Low back pain (LBP) is a heart sink consultation for many practitioners. Although a large proportion of patients presenting with LBP will improve within few weeks, many will continue to have pain or experience a new episode within the next year (1). One should be suspicious given the panoply of treatment options for LBP, a possible indication that most options have limited effectiveness. Therefor the recent reviews for the LBP guideline of the American College of Physicians are to be lauded, since they did not stop reviewing the evidence for treatment options, but they also evaluated the effect size of each intervention on pain and function (2,3). A change in pain or function on a scale ranging from 0 to 100 of less than 10 was considered small and from 10–20 as moderate and >20 as significant. The effectiveness of most interventions was considered being small. The effectiveness of manipulative therapy was judged to be small and of acupuncture to be moderate. Given the modest effectiveness of single interventions a combination of several treatment approaches to archive greater effectiveness seems reasonable. However, little is known on the optimal combination of different treatment options. The random selection and combination of treatments based on availability or treatment preferences of patients or health care providers is not effective and has been called supermarket approach (4). This should not be confounded with multimodal therapy approaches combining active and passive physical treatments with psychosocial and behavioral interventions for chronic LBP within a treatment concept (5). A recently published three-armed trial to evaluate the effectiveness of manipulative treatment and acupuncture combined or alone by Kizhakkeveettil et al. is highly welcome to improve guidance of clinicians which treatment options should be combined (6). To make a long story short, they did not observe any benefit from combining both treatment options compared to each alone. This might be due to the small sample size with 30 to 36 participants in each group lacking the power to detect a statistically significant difference. Another problem, limiting the generalizability of many trials in the field, might be the heterogeneity of the patients which is not captured with conventional assessment methods. I am also worried about manipulative treatment as option regardless of the presence of a diagnosed functional disorder potentially amenable to manipulation. Manipulation should be based on clinical findings (7,8). More important spinal manipulation and acupuncture can be considered as passive treatment options, where patients receive or endure an intervention. The rationale for combining two passive interventions is not obvious, given that exercise and behavioral interventions are considered most effective (2,9). Future trials assessing the combination of treatment options for LBP should rather combine active and passive treatments.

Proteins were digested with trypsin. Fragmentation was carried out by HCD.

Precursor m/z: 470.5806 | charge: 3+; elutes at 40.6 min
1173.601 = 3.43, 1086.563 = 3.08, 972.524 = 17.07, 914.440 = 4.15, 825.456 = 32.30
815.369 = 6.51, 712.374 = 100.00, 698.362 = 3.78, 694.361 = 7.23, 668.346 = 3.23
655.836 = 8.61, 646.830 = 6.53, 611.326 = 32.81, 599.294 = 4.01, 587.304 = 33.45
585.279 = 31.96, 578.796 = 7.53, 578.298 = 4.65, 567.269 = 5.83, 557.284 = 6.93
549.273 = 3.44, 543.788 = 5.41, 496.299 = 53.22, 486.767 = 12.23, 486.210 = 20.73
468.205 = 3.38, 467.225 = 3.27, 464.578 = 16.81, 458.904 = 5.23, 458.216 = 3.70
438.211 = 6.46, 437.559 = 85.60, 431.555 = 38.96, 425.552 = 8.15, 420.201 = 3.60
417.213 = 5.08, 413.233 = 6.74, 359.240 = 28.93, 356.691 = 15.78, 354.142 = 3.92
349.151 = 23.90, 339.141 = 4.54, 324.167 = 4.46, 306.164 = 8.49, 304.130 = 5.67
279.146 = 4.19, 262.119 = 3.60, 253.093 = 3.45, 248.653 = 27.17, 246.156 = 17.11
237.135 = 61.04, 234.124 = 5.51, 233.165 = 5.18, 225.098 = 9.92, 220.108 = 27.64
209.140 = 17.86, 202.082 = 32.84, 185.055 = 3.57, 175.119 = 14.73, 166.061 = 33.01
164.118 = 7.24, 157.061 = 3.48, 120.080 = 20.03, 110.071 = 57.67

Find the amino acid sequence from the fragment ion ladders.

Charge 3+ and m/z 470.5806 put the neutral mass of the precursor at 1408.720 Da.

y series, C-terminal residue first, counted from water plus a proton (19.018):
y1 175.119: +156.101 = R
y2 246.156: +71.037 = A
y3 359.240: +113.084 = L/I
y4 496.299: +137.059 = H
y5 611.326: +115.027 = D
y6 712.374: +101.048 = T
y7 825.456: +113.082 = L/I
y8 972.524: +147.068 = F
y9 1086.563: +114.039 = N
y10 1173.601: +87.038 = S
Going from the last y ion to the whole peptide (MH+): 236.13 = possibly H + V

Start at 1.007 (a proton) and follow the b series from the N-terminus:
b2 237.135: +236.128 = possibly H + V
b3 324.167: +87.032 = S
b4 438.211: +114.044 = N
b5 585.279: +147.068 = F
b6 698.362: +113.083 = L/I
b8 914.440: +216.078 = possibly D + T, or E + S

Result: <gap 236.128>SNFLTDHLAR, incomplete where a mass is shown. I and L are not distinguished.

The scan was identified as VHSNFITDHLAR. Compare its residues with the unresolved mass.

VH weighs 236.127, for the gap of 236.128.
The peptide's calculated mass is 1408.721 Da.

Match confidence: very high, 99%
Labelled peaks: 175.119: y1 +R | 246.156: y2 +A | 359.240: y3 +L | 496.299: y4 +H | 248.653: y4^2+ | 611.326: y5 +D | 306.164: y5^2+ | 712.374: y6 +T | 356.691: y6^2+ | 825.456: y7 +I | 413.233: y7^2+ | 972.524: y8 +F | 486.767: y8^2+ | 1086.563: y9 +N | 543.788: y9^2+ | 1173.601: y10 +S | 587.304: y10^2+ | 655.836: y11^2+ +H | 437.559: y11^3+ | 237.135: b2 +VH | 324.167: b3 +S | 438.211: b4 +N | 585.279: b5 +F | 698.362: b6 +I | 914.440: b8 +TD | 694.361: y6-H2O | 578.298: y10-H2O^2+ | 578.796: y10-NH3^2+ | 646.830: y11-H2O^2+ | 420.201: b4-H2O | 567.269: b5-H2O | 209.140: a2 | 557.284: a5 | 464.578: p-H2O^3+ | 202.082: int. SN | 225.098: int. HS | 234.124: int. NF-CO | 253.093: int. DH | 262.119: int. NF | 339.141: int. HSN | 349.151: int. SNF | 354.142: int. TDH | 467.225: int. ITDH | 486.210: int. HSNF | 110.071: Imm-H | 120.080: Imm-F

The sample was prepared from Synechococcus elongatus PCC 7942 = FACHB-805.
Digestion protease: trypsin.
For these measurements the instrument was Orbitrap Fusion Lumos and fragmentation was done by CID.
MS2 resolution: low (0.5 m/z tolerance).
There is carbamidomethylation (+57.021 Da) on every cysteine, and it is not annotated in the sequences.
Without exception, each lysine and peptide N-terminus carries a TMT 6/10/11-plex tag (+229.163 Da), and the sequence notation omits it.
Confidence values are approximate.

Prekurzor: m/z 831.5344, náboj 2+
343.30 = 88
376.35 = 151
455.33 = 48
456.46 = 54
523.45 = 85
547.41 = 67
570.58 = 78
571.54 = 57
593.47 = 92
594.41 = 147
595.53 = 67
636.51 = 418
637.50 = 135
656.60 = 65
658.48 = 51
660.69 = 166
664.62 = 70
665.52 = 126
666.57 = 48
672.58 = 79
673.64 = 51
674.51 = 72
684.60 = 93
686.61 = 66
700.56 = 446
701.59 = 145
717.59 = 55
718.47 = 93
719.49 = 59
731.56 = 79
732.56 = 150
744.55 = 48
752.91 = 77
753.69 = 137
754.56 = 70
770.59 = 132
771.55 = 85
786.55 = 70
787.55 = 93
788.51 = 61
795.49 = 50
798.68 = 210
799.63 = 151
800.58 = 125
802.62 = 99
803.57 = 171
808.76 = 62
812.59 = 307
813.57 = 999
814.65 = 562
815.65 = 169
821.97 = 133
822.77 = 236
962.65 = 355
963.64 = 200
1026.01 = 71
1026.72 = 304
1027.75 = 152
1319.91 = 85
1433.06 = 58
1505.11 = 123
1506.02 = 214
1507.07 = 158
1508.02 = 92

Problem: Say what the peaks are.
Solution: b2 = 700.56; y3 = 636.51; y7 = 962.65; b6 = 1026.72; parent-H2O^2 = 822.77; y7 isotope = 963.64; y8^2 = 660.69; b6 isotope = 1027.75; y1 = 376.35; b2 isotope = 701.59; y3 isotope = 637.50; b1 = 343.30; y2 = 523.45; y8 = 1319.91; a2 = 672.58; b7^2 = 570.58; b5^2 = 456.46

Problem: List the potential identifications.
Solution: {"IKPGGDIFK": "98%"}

Conflicts of Interest: The author has no conflicts of interest to declare.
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Cite this article as: Chenot JF. Does the combination of spinal manipulation with acupuncture provide better pain relief for low back pain patients? Longhua Chin Med 2018;1:7.